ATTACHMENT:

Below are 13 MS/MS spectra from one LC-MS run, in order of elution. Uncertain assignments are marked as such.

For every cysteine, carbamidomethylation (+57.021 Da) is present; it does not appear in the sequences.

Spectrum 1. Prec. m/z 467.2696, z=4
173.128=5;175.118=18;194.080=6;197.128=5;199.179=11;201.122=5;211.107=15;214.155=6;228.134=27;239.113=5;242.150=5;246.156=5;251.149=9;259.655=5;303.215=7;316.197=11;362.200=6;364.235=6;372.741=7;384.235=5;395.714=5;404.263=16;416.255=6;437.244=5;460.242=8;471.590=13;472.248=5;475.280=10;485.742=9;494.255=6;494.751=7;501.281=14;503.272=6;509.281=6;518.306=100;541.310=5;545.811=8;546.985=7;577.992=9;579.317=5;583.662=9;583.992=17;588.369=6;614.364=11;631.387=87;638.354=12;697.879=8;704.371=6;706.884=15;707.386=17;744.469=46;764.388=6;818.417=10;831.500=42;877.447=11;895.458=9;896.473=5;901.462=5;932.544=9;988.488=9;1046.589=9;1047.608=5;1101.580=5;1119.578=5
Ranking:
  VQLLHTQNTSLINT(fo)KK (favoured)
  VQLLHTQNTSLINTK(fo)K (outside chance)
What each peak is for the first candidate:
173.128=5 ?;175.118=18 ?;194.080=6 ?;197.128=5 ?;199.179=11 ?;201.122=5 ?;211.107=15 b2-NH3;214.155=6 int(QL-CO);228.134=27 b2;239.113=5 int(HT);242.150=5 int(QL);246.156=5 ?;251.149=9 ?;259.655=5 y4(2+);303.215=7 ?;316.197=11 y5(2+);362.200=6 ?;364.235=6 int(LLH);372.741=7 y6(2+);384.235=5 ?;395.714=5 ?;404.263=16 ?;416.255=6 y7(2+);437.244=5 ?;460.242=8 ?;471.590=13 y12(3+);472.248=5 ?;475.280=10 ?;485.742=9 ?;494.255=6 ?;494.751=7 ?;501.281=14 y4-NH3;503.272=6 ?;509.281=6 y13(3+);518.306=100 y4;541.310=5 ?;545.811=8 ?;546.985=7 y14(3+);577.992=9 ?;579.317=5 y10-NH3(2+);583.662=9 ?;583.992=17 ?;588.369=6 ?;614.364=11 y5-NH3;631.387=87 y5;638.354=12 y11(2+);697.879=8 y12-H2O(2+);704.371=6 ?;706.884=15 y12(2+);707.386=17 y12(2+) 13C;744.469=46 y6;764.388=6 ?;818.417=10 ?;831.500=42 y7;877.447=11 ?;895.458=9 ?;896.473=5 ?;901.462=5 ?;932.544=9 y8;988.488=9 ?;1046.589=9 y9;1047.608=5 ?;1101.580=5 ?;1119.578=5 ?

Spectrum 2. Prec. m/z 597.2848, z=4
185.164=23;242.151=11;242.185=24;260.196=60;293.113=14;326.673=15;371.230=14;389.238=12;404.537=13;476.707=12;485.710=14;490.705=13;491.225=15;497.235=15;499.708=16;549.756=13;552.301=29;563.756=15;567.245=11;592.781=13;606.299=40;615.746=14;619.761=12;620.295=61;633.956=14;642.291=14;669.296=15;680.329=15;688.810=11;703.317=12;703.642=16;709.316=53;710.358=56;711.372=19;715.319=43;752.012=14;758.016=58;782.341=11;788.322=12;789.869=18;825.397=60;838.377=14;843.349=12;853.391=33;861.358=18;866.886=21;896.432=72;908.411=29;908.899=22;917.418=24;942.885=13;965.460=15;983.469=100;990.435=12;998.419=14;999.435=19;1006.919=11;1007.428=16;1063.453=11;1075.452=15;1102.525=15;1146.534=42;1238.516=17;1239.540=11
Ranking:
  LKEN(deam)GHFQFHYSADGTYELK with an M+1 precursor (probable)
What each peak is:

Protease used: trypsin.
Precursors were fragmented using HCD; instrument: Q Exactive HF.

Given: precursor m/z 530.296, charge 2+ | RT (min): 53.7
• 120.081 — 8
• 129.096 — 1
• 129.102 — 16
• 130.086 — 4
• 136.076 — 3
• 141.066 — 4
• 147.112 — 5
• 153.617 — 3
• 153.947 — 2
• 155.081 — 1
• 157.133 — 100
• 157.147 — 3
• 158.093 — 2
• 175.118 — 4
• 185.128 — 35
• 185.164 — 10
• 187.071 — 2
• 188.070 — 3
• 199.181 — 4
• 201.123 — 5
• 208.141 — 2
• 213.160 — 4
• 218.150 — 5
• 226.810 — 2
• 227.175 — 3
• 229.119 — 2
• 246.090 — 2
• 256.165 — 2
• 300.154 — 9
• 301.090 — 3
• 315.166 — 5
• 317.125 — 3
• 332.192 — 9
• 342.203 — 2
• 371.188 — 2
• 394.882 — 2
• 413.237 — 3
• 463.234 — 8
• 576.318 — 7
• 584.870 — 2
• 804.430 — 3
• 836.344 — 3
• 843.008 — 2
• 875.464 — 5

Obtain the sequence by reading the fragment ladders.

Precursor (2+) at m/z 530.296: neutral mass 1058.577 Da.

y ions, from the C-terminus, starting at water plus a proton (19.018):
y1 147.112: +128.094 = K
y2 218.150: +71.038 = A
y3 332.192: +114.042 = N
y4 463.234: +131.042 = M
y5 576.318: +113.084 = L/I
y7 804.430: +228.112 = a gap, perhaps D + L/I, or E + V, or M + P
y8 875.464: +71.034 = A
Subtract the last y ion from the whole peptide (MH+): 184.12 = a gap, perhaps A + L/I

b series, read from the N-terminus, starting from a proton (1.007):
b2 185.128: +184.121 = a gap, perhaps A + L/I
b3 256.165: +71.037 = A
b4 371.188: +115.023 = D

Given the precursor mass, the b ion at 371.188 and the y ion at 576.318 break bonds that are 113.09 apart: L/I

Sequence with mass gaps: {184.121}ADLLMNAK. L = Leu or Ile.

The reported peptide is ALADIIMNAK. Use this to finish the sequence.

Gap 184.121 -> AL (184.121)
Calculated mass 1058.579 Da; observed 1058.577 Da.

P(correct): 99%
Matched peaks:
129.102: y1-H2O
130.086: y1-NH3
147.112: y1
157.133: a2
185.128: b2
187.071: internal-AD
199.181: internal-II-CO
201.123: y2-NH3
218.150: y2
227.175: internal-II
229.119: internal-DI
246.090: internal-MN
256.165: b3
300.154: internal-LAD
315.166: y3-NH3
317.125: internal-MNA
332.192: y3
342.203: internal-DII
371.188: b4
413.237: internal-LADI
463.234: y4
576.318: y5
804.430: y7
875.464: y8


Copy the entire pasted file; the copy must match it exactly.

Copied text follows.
Below are 13 MS/MS spectra from one LC-MS run, in order of elution. Uncertain assignments are marked as such.

For every cysteine, carbamidomethylation (+57.021 Da) is present; it does not appear in the sequences.

Spectrum 1. Prec. m/z 467.2696, z=4
173.128=5;175.118=18;194.080=6;197.128=5;199.179=11;201.122=5;211.107=15;214.155=6;228.134=27;239.113=5;242.150=5;246.156=5;251.149=9;259.655=5;303.215=7;316.197=11;362.200=6;364.235=6;372.741=7;384.235=5;395.714=5;404.263=16;416.255=6;437.244=5;460.242=8;471.590=13;472.248=5;475.280=10;485.742=9;494.255=6;494.751=7;501.281=14;503.272=6;509.281=6;518.306=100;541.310=5;545.811=8;546.985=7;577.992=9;579.317=5;583.662=9;583.992=17;588.369=6;614.364=11;631.387=87;638.354=12;697.879=8;704.371=6;706.884=15;707.386=17;744.469=46;764.388=6;818.417=10;831.500=42;877.447=11;895.458=9;896.473=5;901.462=5;932.544=9;988.488=9;1046.589=9;1047.608=5;1101.580=5;1119.578=5
Ranking:
  VQLLHTQNTSLINT(fo)KK (favoured)
  VQLLHTQNTSLINTK(fo)K (outside chance)
What each peak is for the first candidate:
173.128=5 ?;175.118=18 ?;194.080=6 ?;197.128=5 ?;199.179=11 ?;201.122=5 ?;211.107=15 b2-NH3;214.155=6 int(QL-CO);228.134=27 b2;239.113=5 int(HT);242.150=5 int(QL);246.156=5 ?;251.149=9 ?;259.655=5 y4(2+);303.215=7 ?;316.197=11 y5(2+);362.200=6 ?;364.235=6 int(LLH);372.741=7 y6(2+);384.235=5 ?;395.714=5 ?;404.263=16 ?;416.255=6 y7(2+);437.244=5 ?;460.242=8 ?;471.590=13 y12(3+);472.248=5 ?;475.280=10 ?;485.742=9 ?;494.255=6 ?;494.751=7 ?;501.281=14 y4-NH3;503.272=6 ?;509.281=6 y13(3+);518.306=100 y4;541.310=5 ?;545.811=8 ?;546.985=7 y14(3+);577.992=9 ?;579.317=5 y10-NH3(2+);583.662=9 ?;583.992=17 ?;588.369=6 ?;614.364=11 y5-NH3;631.387=87 y5;638.354=12 y11(2+);697.879=8 y12-H2O(2+);704.371=6 ?;706.884=15 y12(2+);707.386=17 y12(2+) 13C;744.469=46 y6;764.388=6 ?;818.417=10 ?;831.500=42 y7;877.447=11 ?;895.458=9 ?;896.473=5 ?;901.462=5 ?;932.544=9 y8;988.488=9 ?;1046.589=9 y9;1047.608=5 ?;1101.580=5 ?;1119.578=5 ?

Spectrum 2. Prec. m/z 597.2848, z=4
185.164=23;242.151=11;242.185=24;260.196=60;293.113=14;326.673=15;371.230=14;389.238=12;404.537=13;476.707=12;485.710=14;490.705=13;491.225=15;497.235=15;499.708=16;549.756=13;552.301=29;563.756=15;567.245=11;592.781=13;606.299=40;615.746=14;619.761=12;620.295=61;633.956=14;642.291=14;669.296=15;680.329=15;688.810=11;703.317=12;703.642=16;709.316=53;710.358=56;711.372=19;715.319=43;752.012=14;758.016=58;782.341=11;788.322=12;789.869=18;825.397=60;838.377=14;843.349=12;853.391=33;861.358=18;866.886=21;896.432=72;908.411=29;908.899=22;917.418=24;942.885=13;965.460=15;983.469=100;990.435=12;998.419=14;999.435=19;1006.919=11;1007.428=16;1063.453=11;1075.452=15;1102.525=15;1146.534=42;1238.516=17;1239.540=11
Ranking:
  LKEN(deam)GHFQFHYSADGTYELK with an M+1 precursor (probable)
What each peak is:

Protease used: trypsin.
Precursors were fragmented using HCD; instrument: Q Exactive HF.

Given: precursor m/z 530.296, charge 2+ | RT (min): 53.7
• 120.081 — 8
• 129.096 — 1
• 129.102 — 16
• 130.086 — 4
• 136.076 — 3
• 141.066 — 4
• 147.112 — 5
• 153.617 — 3
• 153.947 — 2
• 155.081 — 1
• 157.133 — 100
• 157.147 — 3
• 158.093 — 2
• 175.118 — 4
• 185.128 — 35
• 185.164 — 10
• 187.071 — 2
• 188.070 — 3
• 199.181 — 4
• 201.123 — 5
• 208.141 — 2
• 213.160 — 4
• 218.150 — 5
• 226.810 — 2
• 227.175 — 3
• 229.119 — 2
• 246.090 — 2
• 256.165 — 2
• 300.154 — 9
• 301.090 — 3
• 315.166 — 5
• 317.125 — 3
• 332.192 — 9
• 342.203 — 2
• 371.188 — 2
• 394.882 — 2
• 413.237 — 3
• 463.234 — 8
• 576.318 — 7
• 584.870 — 2
• 804.430 — 3
• 836.344 — 3
• 843.008 — 2
• 875.464 — 5

Obtain the sequence by reading the fragment ladders.

Precursor (2+) at m/z 530.296: neutral mass 1058.577 Da.

y ions, from the C-terminus, starting at water plus a proton (19.018):
y1 147.112: +128.094 = K
y2 218.150: +71.038 = A
y3 332.192: +114.042 = N
y4 463.234: +131.042 = M
y5 576.318: +113.084 = L/I
y7 804.430: +228.112 = a gap, perhaps D + L/I, or E + V, or M + P
y8 875.464: +71.034 = A
Subtract the last y ion from the whole peptide (MH+): 184.12 = a gap, perhaps A + L/I

b series, read from the N-terminus, starting from a proton (1.007):
b2 185.128: +184.121 = a gap, perhaps A + L/I
b3 256.165: +71.037 = A
b4 371.188: +115.023 = D

Given the precursor mass, the b ion at 371.188 and the y ion at 576.318 break bonds that are 113.09 apart: L/I

Sequence with mass gaps: {184.121}ADLLMNAK. L = Leu or Ile.

The reported peptide is ALADIIMNAK. Use this to finish the sequence.

Gap 184.121 -> AL (184.121)
Calculated mass 1058.579 Da; observed 1058.577 Da.

P(correct): 99%
Matched peaks:
129.102: y1-H2O
130.086: y1-NH3
147.112: y1
157.133: a2
185.128: b2
187.071: internal-AD
199.181: internal-II-CO
201.123: y2-NH3
218.150: y2
227.175: internal-II
229.119: internal-DI
246.090: internal-MN
256.165: b3
300.154: internal-LAD
315.166: y3-NH3
317.125: internal-MNA
332.192: y3
342.203: internal-DII
371.188: b4
413.237: internal-LADI
463.234: y4
576.318: y5
804.430: y7
875.464: y8